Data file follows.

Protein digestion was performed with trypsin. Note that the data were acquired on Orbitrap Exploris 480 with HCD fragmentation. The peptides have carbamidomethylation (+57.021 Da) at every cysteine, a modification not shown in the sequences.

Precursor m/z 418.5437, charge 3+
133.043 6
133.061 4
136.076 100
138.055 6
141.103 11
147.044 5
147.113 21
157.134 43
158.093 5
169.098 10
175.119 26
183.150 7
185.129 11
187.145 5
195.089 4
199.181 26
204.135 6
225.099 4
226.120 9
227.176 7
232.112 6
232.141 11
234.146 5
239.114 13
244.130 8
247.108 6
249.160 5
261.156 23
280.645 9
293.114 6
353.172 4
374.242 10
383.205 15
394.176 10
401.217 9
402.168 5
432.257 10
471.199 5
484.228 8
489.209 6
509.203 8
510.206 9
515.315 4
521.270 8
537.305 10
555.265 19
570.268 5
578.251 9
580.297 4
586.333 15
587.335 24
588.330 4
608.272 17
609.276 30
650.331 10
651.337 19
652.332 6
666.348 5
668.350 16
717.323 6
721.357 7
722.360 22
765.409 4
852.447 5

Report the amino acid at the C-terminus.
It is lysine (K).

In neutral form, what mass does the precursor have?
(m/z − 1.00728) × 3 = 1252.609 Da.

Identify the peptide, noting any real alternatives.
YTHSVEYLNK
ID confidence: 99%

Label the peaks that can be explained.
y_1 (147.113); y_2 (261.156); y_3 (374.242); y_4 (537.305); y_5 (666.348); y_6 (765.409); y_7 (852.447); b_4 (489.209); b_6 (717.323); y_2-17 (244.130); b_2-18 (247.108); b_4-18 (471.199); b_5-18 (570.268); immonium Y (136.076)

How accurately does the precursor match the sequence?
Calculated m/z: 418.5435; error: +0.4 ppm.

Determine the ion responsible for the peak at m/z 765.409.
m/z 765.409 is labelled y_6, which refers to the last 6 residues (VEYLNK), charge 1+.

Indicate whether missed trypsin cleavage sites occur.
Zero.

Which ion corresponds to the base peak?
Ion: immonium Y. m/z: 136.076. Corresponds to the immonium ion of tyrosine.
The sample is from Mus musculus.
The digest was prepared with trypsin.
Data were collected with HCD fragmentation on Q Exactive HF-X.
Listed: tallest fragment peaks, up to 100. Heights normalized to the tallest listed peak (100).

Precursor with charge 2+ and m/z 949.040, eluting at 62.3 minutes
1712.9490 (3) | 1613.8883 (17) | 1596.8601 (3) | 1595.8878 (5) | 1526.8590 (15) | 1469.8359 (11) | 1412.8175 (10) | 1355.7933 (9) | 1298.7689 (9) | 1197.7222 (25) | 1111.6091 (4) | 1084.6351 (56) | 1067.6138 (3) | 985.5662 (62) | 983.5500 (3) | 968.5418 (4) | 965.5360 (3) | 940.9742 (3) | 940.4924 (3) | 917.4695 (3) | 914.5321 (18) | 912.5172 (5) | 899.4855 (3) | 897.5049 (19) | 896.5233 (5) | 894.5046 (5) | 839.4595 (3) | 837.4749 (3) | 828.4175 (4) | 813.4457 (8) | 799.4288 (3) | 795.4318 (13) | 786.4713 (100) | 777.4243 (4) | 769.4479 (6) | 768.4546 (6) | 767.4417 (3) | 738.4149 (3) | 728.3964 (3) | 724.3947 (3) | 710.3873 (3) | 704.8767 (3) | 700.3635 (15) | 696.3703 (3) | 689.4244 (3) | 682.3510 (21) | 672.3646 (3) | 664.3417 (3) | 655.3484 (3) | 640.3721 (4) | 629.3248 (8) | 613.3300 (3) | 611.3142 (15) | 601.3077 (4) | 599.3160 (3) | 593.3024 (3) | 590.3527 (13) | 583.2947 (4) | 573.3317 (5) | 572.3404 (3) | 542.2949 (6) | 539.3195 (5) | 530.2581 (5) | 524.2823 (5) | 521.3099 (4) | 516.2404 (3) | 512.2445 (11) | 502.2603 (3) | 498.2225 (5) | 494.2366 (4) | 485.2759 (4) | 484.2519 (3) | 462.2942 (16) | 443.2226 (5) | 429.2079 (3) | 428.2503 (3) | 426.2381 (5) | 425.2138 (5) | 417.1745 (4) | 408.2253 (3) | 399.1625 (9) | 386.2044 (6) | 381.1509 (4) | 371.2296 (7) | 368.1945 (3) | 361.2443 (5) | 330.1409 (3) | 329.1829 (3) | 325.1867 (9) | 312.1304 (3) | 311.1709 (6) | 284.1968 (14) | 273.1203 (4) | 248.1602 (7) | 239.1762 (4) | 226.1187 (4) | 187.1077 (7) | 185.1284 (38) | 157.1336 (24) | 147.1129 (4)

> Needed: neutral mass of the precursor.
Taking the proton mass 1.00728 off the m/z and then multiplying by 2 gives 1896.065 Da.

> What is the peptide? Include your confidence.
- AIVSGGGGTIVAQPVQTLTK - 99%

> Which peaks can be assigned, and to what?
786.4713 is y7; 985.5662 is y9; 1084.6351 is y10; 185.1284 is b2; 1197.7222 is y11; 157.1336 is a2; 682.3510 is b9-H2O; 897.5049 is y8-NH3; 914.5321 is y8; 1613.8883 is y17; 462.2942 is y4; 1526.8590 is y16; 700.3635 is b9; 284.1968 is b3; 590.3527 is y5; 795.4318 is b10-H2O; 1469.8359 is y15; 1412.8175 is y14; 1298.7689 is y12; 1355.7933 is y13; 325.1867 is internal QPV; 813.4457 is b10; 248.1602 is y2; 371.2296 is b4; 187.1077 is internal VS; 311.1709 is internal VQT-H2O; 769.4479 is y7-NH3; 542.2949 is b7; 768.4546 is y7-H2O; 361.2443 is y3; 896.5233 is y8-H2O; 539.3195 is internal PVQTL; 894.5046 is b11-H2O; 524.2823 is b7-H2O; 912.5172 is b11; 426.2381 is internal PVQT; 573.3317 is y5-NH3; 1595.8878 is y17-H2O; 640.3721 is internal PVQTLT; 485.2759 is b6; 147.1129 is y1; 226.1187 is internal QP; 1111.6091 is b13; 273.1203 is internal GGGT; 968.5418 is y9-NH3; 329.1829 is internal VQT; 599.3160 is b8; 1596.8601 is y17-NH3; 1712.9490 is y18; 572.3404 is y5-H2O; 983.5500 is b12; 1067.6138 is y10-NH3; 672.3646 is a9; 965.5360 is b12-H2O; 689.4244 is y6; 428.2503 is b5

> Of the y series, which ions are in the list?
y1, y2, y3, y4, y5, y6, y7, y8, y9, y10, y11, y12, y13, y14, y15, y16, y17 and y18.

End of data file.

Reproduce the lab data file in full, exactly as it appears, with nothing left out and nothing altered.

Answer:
Protein digestion was performed with trypsin. Note that the data were acquired on Orbitrap Exploris 480 with HCD fragmentation. The peptides have carbamidomethylation (+57.021 Da) at every cysteine, a modification not shown in the sequences.

Precursor m/z 418.5437, charge 3+
133.043 6
133.061 4
136.076 100
138.055 6
141.103 11
147.044 5
147.113 21
157.134 43
158.093 5
169.098 10
175.119 26
183.150 7
185.129 11
187.145 5
195.089 4
199.181 26
204.135 6
225.099 4
226.120 9
227.176 7
232.112 6
232.141 11
234.146 5
239.114 13
244.130 8
247.108 6
249.160 5
261.156 23
280.645 9
293.114 6
353.172 4
374.242 10
383.205 15
394.176 10
401.217 9
402.168 5
432.257 10
471.199 5
484.228 8
489.209 6
509.203 8
510.206 9
515.315 4
521.270 8
537.305 10
555.265 19
570.268 5
578.251 9
580.297 4
586.333 15
587.335 24
588.330 4
608.272 17
609.276 30
650.331 10
651.337 19
652.332 6
666.348 5
668.350 16
717.323 6
721.357 7
722.360 22
765.409 4
852.447 5

Report the amino acid at the C-terminus.
It is lysine (K).

In neutral form, what mass does the precursor have?
(m/z − 1.00728) × 3 = 1252.609 Da.

Identify the peptide, noting any real alternatives.
YTHSVEYLNK
ID confidence: 99%

Label the peaks that can be explained.
y_1 (147.113); y_2 (261.156); y_3 (374.242); y_4 (537.305); y_5 (666.348); y_6 (765.409); y_7 (852.447); b_4 (489.209); b_6 (717.323); y_2-17 (244.130); b_2-18 (247.108); b_4-18 (471.199); b_5-18 (570.268); immonium Y (136.076)

How accurately does the precursor match the sequence?
Calculated m/z: 418.5435; error: +0.4 ppm.

Determine the ion responsible for the peak at m/z 765.409.
m/z 765.409 is labelled y_6, which refers to the last 6 residues (VEYLNK), charge 1+.

Indicate whether missed trypsin cleavage sites occur.
Zero.

Which ion corresponds to the base peak?
Ion: immonium Y. m/z: 136.076. Corresponds to the immonium ion of tyrosine.
The sample is from Mus musculus.
The digest was prepared with trypsin.
Data were collected with HCD fragmentation on Q Exactive HF-X.
Listed: tallest fragment peaks, up to 100. Heights normalized to the tallest listed peak (100).

Precursor with charge 2+ and m/z 949.040, eluting at 62.3 minutes
1712.9490 (3) | 1613.8883 (17) | 1596.8601 (3) | 1595.8878 (5) | 1526.8590 (15) | 1469.8359 (11) | 1412.8175 (10) | 1355.7933 (9) | 1298.7689 (9) | 1197.7222 (25) | 1111.6091 (4) | 1084.6351 (56) | 1067.6138 (3) | 985.5662 (62) | 983.5500 (3) | 968.5418 (4) | 965.5360 (3) | 940.9742 (3) | 940.4924 (3) | 917.4695 (3) | 914.5321 (18) | 912.5172 (5) | 899.4855 (3) | 897.5049 (19) | 896.5233 (5) | 894.5046 (5) | 839.4595 (3) | 837.4749 (3) | 828.4175 (4) | 813.4457 (8) | 799.4288 (3) | 795.4318 (13) | 786.4713 (100) | 777.4243 (4) | 769.4479 (6) | 768.4546 (6) | 767.4417 (3) | 738.4149 (3) | 728.3964 (3) | 724.3947 (3) | 710.3873 (3) | 704.8767 (3) | 700.3635 (15) | 696.3703 (3) | 689.4244 (3) | 682.3510 (21) | 672.3646 (3) | 664.3417 (3) | 655.3484 (3) | 640.3721 (4) | 629.3248 (8) | 613.3300 (3) | 611.3142 (15) | 601.3077 (4) | 599.3160 (3) | 593.3024 (3) | 590.3527 (13) | 583.2947 (4) | 573.3317 (5) | 572.3404 (3) | 542.2949 (6) | 539.3195 (5) | 530.2581 (5) | 524.2823 (5) | 521.3099 (4) | 516.2404 (3) | 512.2445 (11) | 502.2603 (3) | 498.2225 (5) | 494.2366 (4) | 485.2759 (4) | 484.2519 (3) | 462.2942 (16) | 443.2226 (5) | 429.2079 (3) | 428.2503 (3) | 426.2381 (5) | 425.2138 (5) | 417.1745 (4) | 408.2253 (3) | 399.1625 (9) | 386.2044 (6) | 381.1509 (4) | 371.2296 (7) | 368.1945 (3) | 361.2443 (5) | 330.1409 (3) | 329.1829 (3) | 325.1867 (9) | 312.1304 (3) | 311.1709 (6) | 284.1968 (14) | 273.1203 (4) | 248.1602 (7) | 239.1762 (4) | 226.1187 (4) | 187.1077 (7) | 185.1284 (38) | 157.1336 (24) | 147.1129 (4)

> Needed: neutral mass of the precursor.
Taking the proton mass 1.00728 off the m/z and then multiplying by 2 gives 1896.065 Da.

> What is the peptide? Include your confidence.
- AIVSGGGGTIVAQPVQTLTK - 99%

> Which peaks can be assigned, and to what?
786.4713 is y7; 985.5662 is y9; 1084.6351 is y10; 185.1284 is b2; 1197.7222 is y11; 157.1336 is a2; 682.3510 is b9-H2O; 897.5049 is y8-NH3; 914.5321 is y8; 1613.8883 is y17; 462.2942 is y4; 1526.8590 is y16; 700.3635 is b9; 284.1968 is b3; 590.3527 is y5; 795.4318 is b10-H2O; 1469.8359 is y15; 1412.8175 is y14; 1298.7689 is y12; 1355.7933 is y13; 325.1867 is internal QPV; 813.4457 is b10; 248.1602 is y2; 371.2296 is b4; 187.1077 is internal VS; 311.1709 is internal VQT-H2O; 769.4479 is y7-NH3; 542.2949 is b7; 768.4546 is y7-H2O; 361.2443 is y3; 896.5233 is y8-H2O; 539.3195 is internal PVQTL; 894.5046 is b11-H2O; 524.2823 is b7-H2O; 912.5172 is b11; 426.2381 is internal PVQT; 573.3317 is y5-NH3; 1595.8878 is y17-H2O; 640.3721 is internal PVQTLT; 485.2759 is b6; 147.1129 is y1; 226.1187 is internal QP; 1111.6091 is b13; 273.1203 is internal GGGT; 968.5418 is y9-NH3; 329.1829 is internal VQT; 599.3160 is b8; 1596.8601 is y17-NH3; 1712.9490 is y18; 572.3404 is y5-H2O; 983.5500 is b12; 1067.6138 is y10-NH3; 672.3646 is a9; 965.5360 is b12-H2O; 689.4244 is y6; 428.2503 is b5

> Of the y series, which ions are in the list?
y1, y2, y3, y4, y5, y6, y7, y8, y9, y10, y11, y12, y13, y14, y15, y16, y17 and y18.